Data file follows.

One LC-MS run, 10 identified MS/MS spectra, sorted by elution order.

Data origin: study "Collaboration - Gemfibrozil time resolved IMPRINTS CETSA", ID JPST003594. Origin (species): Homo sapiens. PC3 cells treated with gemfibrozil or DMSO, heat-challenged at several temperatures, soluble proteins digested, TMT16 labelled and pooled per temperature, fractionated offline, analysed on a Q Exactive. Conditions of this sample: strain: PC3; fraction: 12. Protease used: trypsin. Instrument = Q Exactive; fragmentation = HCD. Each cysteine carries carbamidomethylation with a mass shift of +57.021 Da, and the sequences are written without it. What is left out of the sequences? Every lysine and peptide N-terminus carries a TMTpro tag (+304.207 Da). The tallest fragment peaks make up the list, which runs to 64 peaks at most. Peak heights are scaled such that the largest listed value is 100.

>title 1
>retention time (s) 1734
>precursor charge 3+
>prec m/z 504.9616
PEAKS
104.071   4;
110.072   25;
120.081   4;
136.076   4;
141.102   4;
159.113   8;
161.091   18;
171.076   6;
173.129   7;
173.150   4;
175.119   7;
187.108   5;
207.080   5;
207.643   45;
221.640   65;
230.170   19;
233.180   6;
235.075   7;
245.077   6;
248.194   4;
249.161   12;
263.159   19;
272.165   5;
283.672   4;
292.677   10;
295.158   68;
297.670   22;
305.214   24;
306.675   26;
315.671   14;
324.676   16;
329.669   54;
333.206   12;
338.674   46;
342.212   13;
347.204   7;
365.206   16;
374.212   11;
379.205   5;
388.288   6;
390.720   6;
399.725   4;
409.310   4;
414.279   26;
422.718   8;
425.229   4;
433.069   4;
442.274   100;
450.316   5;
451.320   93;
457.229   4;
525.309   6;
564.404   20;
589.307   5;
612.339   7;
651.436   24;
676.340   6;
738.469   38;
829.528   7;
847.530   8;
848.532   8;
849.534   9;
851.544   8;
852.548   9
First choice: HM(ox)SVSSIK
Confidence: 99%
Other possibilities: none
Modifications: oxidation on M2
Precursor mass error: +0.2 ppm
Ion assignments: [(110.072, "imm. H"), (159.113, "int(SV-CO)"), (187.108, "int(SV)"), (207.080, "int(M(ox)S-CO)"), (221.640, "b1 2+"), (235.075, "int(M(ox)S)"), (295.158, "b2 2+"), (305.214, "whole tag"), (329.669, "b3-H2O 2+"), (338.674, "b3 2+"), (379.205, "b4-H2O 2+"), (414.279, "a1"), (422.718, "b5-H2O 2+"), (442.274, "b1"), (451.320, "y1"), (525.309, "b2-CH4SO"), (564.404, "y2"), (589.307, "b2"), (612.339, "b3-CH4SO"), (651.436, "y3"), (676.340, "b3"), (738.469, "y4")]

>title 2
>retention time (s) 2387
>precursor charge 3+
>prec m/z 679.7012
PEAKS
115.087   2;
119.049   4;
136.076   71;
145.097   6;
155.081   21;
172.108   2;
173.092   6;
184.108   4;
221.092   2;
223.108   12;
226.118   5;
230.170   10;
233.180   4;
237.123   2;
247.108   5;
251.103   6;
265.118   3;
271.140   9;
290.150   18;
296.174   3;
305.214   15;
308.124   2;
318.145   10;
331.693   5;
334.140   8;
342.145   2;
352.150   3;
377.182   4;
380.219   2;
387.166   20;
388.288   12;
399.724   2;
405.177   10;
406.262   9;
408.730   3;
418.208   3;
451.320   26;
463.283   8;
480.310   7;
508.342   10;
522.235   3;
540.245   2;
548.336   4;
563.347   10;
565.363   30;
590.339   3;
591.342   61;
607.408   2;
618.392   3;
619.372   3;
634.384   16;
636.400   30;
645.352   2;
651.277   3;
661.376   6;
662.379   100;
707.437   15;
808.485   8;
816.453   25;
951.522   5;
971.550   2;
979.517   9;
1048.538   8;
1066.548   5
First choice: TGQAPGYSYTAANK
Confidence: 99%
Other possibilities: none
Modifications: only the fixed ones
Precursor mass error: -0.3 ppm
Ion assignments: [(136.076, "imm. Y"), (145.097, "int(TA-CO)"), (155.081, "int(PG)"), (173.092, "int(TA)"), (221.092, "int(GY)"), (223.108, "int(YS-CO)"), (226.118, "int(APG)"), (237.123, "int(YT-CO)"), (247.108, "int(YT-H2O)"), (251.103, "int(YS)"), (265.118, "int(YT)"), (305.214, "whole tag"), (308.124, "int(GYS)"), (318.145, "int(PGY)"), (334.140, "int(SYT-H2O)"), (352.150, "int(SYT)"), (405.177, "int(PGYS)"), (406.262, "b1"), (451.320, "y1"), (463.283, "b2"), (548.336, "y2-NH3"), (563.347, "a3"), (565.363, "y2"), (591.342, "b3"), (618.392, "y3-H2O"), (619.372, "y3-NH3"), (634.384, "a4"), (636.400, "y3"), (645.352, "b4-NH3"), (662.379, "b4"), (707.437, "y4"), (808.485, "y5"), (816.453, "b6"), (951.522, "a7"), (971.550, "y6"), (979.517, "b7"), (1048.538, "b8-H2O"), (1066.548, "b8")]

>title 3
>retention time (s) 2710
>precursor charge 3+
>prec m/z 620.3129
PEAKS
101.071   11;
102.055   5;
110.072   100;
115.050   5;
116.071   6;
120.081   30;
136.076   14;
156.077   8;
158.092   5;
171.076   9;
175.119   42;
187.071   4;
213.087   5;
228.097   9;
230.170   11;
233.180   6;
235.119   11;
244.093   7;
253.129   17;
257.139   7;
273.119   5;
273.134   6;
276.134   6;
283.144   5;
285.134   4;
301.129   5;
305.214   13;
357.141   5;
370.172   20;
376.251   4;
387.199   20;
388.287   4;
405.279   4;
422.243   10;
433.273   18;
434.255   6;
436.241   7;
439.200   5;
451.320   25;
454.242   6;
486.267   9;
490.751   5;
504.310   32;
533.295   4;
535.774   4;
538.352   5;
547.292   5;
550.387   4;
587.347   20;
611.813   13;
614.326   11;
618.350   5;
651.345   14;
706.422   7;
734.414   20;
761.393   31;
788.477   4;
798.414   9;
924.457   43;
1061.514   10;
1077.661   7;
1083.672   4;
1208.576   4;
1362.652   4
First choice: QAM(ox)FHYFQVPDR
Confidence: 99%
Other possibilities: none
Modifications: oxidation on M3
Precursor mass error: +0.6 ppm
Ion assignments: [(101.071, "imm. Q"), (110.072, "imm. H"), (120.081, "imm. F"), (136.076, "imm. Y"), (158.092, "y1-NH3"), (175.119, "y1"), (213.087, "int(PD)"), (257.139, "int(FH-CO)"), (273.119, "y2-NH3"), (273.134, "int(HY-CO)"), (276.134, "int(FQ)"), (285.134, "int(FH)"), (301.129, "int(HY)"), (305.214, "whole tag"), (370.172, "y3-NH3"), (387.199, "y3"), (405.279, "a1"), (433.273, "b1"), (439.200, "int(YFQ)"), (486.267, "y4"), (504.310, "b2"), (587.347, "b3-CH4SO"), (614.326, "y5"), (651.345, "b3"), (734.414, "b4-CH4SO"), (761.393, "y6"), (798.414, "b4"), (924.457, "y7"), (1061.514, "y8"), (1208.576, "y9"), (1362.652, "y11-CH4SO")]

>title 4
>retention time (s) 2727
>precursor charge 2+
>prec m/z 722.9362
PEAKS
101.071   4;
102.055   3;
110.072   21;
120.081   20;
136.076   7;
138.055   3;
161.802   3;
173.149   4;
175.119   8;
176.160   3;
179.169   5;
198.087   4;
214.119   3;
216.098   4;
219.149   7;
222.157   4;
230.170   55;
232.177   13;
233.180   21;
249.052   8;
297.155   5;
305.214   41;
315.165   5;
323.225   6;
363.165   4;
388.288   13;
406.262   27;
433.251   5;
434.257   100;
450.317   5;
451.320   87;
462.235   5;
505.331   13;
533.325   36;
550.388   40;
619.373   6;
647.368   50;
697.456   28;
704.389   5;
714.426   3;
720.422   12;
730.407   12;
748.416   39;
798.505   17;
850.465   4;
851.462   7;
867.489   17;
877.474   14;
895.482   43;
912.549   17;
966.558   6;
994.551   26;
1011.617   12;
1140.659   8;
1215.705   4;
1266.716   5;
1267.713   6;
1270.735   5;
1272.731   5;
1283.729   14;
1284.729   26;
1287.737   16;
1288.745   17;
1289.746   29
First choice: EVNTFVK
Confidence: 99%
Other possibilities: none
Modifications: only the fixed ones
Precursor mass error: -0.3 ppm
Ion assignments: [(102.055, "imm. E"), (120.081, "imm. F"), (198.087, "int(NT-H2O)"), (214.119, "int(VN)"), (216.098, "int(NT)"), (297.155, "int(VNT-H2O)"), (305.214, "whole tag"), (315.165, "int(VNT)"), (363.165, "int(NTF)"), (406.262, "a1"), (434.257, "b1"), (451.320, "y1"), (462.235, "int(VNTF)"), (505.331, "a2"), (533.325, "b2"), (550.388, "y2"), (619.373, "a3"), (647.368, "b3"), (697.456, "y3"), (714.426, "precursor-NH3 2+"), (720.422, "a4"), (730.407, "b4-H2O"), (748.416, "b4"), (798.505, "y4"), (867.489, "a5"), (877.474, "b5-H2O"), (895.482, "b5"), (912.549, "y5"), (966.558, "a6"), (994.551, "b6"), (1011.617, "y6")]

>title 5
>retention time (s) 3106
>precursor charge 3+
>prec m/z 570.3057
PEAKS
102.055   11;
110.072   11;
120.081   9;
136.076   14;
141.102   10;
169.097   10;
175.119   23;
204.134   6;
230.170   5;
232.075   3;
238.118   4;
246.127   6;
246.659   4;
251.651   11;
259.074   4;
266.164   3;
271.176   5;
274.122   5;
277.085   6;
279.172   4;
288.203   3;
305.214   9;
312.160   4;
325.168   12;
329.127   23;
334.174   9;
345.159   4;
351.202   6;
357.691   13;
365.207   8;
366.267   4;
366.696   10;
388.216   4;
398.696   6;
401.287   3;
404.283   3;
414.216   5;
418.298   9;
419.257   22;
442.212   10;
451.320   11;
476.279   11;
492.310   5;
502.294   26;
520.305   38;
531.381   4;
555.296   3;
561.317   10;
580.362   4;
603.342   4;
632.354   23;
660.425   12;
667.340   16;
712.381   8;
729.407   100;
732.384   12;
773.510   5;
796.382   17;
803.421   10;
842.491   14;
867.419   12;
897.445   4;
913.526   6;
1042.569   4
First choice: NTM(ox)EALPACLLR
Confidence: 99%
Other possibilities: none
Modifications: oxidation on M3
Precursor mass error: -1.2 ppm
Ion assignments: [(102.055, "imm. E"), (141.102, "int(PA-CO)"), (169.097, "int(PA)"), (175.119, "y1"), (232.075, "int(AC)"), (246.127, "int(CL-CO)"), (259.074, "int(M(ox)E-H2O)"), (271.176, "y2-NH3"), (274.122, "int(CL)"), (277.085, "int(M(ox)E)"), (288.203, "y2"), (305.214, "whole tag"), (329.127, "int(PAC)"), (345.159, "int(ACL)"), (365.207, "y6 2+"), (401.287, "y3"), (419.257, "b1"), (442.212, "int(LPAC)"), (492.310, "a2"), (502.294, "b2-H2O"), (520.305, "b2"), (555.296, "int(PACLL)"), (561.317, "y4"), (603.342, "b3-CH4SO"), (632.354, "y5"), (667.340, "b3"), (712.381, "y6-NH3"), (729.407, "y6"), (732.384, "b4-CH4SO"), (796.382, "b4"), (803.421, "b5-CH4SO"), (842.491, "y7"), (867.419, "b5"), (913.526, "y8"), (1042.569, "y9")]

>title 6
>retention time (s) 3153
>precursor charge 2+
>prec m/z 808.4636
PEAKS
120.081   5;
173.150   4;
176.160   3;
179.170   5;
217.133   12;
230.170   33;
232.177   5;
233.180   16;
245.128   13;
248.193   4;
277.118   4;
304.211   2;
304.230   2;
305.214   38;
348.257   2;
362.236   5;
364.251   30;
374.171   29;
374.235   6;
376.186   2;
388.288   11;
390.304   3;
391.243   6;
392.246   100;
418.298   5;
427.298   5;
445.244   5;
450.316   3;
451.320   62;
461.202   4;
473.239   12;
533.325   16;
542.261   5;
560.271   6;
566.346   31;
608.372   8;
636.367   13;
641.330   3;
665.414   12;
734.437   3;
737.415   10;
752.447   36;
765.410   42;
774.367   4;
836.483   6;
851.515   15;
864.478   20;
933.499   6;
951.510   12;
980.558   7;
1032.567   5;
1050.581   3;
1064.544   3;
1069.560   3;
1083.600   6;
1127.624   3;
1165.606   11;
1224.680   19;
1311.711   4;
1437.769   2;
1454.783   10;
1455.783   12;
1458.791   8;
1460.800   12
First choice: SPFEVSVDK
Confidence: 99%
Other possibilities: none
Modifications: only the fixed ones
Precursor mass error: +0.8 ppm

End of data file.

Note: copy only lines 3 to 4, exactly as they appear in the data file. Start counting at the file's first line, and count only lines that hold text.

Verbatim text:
>title 1
>retention time (s) 1734